CDC addresses national HIV/AIDS strategy

ATLANTA: The CDC's HIV/AIDS prevention division is looking at ways to coordinate its longstanding social marketing programs with the Obama Administration's national HIV/AIDS strategy.

ATLANTA: The CDC's HIV/AIDS prevention division is looking at ways to coordinate its longstanding social marketing programs with the Obama Administration's national HIV/AIDS strategy.

President Obama released the national HIV/AIDS strategy for the US in July. One component of the strategy calls for federal agencies to evaluate domestic HIV/AIDS programs. Agencies involved include the Centers for Disease Control and Prevention (CDC), Food and Drug Administration, the Department of Veterans Affairs, and the National Institutes of Health.

Elizabeth-Ann Chandler, director of news media relations at the CDC's National Center for HIV/AIDS, Viral Hepatitis, STD, and TB Prevention, said the agency is focusing on finding synergies within various CDC programs.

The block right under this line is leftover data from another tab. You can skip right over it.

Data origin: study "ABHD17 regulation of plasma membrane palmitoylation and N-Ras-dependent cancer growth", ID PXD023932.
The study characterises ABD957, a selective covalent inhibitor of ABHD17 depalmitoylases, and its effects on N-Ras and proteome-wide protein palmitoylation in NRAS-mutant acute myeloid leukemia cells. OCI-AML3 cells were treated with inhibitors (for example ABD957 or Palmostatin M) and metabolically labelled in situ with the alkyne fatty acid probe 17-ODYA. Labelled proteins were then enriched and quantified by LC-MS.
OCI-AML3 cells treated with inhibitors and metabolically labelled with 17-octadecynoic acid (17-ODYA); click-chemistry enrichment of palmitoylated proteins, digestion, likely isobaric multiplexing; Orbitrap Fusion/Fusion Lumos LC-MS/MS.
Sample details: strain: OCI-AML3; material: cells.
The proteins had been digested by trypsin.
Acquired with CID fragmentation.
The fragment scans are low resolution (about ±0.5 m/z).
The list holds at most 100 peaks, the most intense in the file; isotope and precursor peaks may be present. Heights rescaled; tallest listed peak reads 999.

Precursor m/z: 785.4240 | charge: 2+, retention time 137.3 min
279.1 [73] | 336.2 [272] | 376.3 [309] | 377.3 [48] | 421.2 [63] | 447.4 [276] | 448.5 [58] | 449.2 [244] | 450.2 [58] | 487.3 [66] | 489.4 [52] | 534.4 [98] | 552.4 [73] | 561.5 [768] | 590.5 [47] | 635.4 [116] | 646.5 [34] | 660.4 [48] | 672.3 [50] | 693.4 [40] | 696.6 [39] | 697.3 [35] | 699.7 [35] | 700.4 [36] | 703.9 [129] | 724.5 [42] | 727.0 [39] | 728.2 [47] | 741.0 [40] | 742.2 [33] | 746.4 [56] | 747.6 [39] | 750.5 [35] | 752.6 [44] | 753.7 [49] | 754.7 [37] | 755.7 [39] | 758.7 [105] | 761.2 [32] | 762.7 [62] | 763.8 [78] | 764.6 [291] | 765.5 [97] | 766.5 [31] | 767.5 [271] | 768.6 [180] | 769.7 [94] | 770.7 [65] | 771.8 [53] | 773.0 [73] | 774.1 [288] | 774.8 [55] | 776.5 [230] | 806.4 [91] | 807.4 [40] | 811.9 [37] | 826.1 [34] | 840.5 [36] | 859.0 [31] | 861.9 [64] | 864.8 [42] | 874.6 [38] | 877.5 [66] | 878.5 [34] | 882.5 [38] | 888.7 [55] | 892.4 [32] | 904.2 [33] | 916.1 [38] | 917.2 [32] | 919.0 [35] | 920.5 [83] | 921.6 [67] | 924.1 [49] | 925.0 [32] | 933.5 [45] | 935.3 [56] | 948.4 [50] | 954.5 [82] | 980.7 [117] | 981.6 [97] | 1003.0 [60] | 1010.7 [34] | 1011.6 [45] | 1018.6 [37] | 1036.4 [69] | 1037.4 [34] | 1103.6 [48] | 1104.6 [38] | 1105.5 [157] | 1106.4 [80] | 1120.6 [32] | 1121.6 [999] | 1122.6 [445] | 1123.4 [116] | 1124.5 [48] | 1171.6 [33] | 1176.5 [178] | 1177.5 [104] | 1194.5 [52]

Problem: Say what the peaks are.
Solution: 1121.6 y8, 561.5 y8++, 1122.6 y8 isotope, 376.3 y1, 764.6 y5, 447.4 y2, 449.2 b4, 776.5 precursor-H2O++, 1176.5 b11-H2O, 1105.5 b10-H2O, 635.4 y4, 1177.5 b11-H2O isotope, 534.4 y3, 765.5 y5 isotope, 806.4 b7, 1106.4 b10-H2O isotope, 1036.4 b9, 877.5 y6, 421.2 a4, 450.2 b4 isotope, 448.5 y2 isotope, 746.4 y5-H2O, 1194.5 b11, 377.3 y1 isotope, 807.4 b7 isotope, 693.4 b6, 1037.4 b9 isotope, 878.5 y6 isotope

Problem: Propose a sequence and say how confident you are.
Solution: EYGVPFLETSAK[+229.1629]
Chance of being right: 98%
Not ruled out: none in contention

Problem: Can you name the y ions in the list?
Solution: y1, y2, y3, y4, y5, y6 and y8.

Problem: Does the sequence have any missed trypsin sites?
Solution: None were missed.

“We want to make sure the left hand knows what the right is doing, and can further the goals of the strategy,” she added.

The CDC launched an initiative in June aimed at helping physicians make HIV testing part of standard care. The agency released recommendations in 2006 recommending that all Americans aged 13 to 64 get tested for HIV in their routine care.

The initiative is part of the CDC's larger “Act Against AIDS” campaign, which launched in 2009.

“We're the main agency that does those types of campaigns,” said Chandler. “But, in terms of coordination, there are several agencies named in the strategy that will be at the table and that's what the White House really wants."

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